Cugar, cugarbhad, male cat, male wild-cat, hero, gallant, champion. 'Cugarbhad Mor sigh nan cat,'--Great Cugarvad, king of the cats, is the title of a weird story full of graphic scenes and elliptical runes, interesting to the mythologist and the grammarian.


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Cu-gearr, short dog, wolf; from 'cu,' dog, and 'gearr,' short. Several names are applied to the wolf, as 'cu-faol,' 'faol-chu,' 'madadh-alla,' 'alla-mhadadh,' wild-dog; 'cu-coille,' 'coille-chu,' wood dog; 'madadh-mor,' 'mor-mhadadh,' big dog; 'blad,' mouth; 'bladair,' mouther.

In 1427, Parliament passed an Act calling upon all barons to exterminate the wolf. It was not, however, till 1743 that the wolf became extinct in Scotland. This was effected near Feith-ghiuthais by Macqueen of Poll-lōchaig on Findhorn, chief of that name. Macqueen died in 1797.


Cuid, property, share. The clothes of the deceased became the perquisite of the clergy. Those of the rich went to the higher clergy, and those of the poor to the lower clergy. Angry disputations sometimes occurred over the clothes of the dead, even over those of the dying, leading to unbecoming scenes and to many satirical sayings.

'An sagart ’s an cleireach
A sadadh a cheile ’s a mhod.'

'Cha ghreann ri mo re
Do shagart no chleir,
Ach ’s greann gu brath
Dha m’ Dhomhallan gradhach fein.'


The priest and the clerk
Dusting each other in court.

This cloth is not, in my time,
For priest nor for cleric,
But cloth it is for evermore
For mine own little Donald beloved.


Cuileagan, feast, feast in secret; from 'cuil,' a corner.


Cuilidh, treasury, secret place, retreat, sanctuary; from 'cull,' a magazine, repository. 'Cuilidh rath,' treasury of prosperity; 'cuilidh Mhoire,' treasury of Mary, applied in the Barra Isles to the sea, from which the people derive most of their livelihood. 'Cuilidh mhic Ciaran,' the treasury of the son of Ciaran in na h-Eileacha Naomha.


Cuisil, caisil, caisiol, a fort, a stronghold, a case, a bier, a coffin.

The bier on which the dead and dying were removed from the battlefield was called 'caisil-chro,' 'cuisil-chra,' blood bier.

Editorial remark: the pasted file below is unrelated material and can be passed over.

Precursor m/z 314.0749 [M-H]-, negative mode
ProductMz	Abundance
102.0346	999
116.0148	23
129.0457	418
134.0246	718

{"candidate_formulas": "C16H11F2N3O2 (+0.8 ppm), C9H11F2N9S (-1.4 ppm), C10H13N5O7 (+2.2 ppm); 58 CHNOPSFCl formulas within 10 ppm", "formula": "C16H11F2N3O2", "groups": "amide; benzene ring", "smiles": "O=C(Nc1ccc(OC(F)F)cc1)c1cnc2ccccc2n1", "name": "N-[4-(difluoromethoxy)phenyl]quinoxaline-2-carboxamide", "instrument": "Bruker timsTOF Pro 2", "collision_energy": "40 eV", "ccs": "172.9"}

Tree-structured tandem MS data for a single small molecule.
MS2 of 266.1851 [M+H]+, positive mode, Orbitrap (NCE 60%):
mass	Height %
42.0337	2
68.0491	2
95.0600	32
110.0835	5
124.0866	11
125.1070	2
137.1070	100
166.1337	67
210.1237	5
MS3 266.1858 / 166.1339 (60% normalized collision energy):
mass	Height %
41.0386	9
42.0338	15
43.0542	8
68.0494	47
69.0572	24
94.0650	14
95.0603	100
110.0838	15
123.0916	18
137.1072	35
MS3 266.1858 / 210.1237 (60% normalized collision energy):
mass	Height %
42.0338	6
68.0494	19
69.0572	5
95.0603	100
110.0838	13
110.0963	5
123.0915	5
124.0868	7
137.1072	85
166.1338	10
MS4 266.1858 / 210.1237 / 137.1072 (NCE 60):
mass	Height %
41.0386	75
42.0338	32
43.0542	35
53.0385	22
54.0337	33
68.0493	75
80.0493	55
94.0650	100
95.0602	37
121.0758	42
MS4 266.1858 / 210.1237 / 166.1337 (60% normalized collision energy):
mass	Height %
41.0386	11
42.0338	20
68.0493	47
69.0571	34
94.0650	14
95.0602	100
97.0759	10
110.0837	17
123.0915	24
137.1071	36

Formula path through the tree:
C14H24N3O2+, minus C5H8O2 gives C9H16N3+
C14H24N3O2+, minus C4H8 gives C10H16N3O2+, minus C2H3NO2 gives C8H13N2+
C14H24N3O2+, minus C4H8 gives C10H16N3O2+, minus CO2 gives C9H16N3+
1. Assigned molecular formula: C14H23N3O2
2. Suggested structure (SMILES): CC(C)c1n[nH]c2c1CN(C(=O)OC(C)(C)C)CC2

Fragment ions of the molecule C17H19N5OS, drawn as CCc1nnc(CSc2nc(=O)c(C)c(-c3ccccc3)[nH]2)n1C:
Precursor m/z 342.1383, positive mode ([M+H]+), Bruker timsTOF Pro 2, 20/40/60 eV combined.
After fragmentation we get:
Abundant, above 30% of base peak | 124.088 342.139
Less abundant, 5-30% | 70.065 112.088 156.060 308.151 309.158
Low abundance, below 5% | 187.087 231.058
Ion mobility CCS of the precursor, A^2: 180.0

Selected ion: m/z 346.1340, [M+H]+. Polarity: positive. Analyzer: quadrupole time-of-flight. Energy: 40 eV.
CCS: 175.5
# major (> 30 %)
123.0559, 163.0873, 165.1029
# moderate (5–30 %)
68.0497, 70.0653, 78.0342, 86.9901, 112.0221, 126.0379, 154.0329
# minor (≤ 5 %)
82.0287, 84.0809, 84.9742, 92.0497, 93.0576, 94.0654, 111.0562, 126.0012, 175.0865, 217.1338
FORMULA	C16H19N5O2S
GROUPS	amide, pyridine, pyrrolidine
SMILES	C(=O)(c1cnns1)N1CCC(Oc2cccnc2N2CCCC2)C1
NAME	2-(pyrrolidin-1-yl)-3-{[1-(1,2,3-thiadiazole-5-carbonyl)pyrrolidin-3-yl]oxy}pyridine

The want of wood in the Isles necessitated the people burying their dead either without coffins or in stone cists. It was only when the American timber trade began and wood was cast on their wild shores, or could be got from the South, that the use of coffins became general. Before then there was a 'cro-leapa, dead-bed, in every townland to convey the body to the grave. Old men in Lewis speak of the last 'cro-leapa' being buried with the last body carried in it.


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Cuithe, fold, cattlefold, enclosure, cattle enclosure, a stronghold.

'Cha teid mi dh’an Chuithe Chreagach,
Is beag mo cheist air Anndra,
B’annsa liom am fleasgach fearail,
  Na fear breac he seann-chrodh.'


I will not go to 'Cuithe Creagach,'
But little is my love for Andrew,
Rather would I the manly youth,
  Than a pock-marked man with old cows.

I do not know where 'Cuithe Creagach,' rocky fold, is. A cognate name, 'Cuithe Clachach,' stony fold, is in Middlequarter, North Uist. 'Cuithe Fhraing,' Quiraing, enclosure of Francis, in Skye, is well known.


Culag, a person behind another person on horse-back, generally a woman sitting sideways behind a man.


Culait, culaist, back place, back wing to a dwelling. The 'culaist' and the 'cultaigh' are synonymous terms in Lewis, where this adjunct to the dwelling is frequent. It is used for keeping farm produce, farm gear, fishing gear, or for sleeping, and often for all these purposes.


Curach, corach, curachan, coracle, little coracle. The coracle is a boat whose framework, called 'crannaghail,' is made of wicker, lath, or cane, and covered with skin, canvas, or rubber.